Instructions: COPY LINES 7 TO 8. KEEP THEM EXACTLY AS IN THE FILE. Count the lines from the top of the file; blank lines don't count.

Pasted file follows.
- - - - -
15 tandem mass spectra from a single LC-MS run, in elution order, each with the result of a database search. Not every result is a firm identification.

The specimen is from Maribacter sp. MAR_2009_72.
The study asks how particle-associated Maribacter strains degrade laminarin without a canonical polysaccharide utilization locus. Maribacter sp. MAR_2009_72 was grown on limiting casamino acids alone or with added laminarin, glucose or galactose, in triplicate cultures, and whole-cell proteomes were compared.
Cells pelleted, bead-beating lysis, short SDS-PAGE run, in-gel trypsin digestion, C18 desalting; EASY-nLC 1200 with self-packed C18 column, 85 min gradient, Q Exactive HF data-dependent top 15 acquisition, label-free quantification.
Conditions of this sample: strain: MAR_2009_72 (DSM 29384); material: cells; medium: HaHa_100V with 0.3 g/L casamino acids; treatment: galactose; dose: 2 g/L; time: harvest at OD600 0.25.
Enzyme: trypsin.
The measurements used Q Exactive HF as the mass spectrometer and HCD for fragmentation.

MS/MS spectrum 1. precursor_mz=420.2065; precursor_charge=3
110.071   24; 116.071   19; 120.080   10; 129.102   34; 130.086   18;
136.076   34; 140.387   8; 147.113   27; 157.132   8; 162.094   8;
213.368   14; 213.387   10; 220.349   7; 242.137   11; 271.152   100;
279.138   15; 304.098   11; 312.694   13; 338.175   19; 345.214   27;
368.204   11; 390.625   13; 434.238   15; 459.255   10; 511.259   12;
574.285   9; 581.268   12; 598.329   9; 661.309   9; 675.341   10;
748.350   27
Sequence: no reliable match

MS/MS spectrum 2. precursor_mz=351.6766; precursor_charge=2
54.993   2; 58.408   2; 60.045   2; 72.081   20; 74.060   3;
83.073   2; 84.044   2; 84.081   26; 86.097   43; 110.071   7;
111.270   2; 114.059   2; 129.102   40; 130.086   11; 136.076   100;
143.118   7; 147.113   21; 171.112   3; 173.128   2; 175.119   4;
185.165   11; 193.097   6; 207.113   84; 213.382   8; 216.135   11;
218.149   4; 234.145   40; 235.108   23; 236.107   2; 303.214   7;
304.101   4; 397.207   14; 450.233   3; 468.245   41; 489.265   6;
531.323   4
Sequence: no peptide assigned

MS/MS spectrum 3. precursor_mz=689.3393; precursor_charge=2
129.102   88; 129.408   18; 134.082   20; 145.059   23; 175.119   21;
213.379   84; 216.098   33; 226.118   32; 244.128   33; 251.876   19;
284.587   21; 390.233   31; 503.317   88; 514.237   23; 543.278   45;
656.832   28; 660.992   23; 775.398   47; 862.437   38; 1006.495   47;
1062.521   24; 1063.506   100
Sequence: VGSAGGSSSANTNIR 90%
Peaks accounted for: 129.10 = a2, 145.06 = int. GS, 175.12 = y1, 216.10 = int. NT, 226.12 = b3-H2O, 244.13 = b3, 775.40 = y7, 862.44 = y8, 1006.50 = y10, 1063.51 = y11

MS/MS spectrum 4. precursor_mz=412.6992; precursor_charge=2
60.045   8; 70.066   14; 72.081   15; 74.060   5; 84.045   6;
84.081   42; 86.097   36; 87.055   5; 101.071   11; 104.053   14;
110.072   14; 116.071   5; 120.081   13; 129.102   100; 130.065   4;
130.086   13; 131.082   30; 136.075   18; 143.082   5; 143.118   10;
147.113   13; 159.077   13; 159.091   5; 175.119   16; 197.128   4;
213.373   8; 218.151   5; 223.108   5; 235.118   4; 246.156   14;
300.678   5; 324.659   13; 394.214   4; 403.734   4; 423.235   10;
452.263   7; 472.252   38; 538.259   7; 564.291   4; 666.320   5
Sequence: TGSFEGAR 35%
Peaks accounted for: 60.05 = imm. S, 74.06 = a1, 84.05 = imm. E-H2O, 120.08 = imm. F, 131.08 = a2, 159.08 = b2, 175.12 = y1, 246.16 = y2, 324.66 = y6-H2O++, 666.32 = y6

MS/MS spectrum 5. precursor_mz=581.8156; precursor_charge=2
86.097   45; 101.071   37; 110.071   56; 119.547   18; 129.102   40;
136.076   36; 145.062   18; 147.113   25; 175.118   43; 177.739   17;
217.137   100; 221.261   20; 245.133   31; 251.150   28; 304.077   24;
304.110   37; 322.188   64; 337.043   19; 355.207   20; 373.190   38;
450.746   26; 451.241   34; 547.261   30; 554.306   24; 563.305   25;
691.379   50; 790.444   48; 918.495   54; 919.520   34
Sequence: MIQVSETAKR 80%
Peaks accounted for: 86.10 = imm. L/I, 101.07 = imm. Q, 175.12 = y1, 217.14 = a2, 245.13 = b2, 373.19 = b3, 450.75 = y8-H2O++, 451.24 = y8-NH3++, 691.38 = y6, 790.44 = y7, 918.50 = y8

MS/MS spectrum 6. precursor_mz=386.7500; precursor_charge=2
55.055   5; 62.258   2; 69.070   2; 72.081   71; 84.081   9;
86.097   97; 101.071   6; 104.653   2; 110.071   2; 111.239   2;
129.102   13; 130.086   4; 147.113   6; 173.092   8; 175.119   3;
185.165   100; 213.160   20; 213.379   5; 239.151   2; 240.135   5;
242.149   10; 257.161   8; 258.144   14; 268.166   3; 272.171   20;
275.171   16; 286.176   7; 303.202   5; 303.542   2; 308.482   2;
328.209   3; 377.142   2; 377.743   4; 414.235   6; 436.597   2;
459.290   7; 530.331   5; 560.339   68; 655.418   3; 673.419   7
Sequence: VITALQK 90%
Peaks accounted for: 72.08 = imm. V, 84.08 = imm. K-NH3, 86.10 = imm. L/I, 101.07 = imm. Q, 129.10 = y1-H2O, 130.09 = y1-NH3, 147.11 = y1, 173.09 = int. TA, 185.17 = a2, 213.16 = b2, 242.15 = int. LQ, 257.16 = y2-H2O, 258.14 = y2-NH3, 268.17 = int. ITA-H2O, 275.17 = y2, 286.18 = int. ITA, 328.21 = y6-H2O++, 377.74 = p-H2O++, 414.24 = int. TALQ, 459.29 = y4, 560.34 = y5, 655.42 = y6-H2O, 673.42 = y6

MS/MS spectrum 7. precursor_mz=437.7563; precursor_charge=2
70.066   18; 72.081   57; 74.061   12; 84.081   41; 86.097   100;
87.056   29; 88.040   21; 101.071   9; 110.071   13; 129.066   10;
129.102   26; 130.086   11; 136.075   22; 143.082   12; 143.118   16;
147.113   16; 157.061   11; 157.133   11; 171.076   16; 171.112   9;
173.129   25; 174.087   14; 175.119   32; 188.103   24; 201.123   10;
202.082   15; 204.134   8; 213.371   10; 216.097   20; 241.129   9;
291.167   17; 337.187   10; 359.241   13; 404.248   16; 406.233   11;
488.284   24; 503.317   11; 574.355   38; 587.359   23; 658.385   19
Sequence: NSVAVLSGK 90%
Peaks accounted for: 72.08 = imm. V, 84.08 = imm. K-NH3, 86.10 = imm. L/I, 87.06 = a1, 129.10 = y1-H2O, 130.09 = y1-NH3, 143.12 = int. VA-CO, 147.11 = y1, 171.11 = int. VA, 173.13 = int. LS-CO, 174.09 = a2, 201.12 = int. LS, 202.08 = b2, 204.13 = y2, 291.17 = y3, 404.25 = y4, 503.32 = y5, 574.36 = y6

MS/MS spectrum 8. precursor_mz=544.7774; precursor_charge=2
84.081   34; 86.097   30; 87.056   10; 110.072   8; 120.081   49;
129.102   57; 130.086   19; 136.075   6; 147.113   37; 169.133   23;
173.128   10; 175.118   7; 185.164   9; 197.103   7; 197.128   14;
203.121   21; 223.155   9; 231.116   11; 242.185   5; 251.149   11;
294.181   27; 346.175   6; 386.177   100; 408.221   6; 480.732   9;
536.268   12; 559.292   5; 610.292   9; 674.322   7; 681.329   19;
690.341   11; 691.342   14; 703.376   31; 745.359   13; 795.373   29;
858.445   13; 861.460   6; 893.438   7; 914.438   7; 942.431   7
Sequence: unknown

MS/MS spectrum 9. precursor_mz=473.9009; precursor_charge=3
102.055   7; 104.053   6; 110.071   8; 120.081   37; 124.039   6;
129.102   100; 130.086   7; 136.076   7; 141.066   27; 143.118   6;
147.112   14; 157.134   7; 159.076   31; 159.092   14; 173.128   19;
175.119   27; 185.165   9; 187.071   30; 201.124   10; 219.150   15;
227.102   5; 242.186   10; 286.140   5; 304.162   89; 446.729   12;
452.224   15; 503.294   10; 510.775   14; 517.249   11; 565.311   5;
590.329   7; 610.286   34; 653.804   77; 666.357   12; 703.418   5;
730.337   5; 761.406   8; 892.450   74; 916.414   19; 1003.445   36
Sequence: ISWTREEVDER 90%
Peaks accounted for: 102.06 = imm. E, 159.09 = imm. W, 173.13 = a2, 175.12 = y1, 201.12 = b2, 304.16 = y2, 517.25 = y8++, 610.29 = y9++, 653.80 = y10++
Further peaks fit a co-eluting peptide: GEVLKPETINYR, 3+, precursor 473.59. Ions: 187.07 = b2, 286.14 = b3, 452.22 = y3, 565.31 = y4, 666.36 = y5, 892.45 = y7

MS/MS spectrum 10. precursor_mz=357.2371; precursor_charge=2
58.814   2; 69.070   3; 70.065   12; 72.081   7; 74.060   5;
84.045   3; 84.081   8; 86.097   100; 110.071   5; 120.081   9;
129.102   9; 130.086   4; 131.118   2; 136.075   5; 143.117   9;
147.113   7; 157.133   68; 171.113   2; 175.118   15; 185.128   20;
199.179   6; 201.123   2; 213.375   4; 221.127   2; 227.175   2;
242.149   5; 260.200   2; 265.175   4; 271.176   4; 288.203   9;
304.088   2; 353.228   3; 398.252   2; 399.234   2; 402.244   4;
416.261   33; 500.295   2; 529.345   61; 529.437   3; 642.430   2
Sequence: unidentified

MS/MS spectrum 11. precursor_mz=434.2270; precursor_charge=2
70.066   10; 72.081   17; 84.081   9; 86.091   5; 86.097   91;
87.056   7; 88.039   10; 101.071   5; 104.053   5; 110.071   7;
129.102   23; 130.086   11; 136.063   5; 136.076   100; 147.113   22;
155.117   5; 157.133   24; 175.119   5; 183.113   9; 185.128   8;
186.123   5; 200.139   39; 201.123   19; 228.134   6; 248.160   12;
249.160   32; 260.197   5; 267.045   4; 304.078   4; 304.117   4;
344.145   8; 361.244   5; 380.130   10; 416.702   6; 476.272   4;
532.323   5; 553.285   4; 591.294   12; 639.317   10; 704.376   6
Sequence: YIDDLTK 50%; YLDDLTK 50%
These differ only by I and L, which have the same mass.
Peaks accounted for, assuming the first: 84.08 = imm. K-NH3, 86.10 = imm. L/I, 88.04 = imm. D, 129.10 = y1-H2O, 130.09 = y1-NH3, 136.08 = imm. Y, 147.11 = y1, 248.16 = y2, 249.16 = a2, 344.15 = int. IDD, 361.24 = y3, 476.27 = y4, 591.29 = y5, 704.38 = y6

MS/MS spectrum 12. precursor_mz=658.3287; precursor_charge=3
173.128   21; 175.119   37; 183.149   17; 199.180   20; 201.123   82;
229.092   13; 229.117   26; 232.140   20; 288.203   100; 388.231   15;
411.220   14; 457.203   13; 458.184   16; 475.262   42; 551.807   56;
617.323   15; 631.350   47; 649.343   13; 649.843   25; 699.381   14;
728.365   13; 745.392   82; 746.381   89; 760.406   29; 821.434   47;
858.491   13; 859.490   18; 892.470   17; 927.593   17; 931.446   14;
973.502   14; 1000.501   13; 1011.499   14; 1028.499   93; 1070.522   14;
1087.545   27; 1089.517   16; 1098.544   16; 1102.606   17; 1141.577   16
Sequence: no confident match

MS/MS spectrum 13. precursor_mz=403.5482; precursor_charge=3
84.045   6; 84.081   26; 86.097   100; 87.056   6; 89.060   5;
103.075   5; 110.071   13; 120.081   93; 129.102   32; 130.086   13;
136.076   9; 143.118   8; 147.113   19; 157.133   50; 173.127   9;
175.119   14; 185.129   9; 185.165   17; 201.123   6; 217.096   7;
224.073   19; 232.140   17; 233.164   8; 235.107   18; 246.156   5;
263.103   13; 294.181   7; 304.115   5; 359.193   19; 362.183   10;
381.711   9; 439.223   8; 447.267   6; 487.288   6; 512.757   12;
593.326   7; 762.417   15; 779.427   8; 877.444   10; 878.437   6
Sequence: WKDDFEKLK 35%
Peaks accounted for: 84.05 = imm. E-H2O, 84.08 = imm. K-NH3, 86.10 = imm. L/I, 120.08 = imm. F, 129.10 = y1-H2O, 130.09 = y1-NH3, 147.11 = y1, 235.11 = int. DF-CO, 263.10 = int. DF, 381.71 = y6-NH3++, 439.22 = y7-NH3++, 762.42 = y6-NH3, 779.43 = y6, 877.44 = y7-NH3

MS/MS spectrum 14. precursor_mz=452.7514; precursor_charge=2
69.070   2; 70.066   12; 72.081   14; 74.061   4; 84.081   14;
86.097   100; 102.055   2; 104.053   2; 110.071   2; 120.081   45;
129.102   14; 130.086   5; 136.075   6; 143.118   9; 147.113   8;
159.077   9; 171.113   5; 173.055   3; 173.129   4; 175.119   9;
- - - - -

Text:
The measurements used Q Exactive HF as the mass spectrometer and HCD for fragmentation.

MS/MS spectrum 1. precursor_mz=420.2065; precursor_charge=3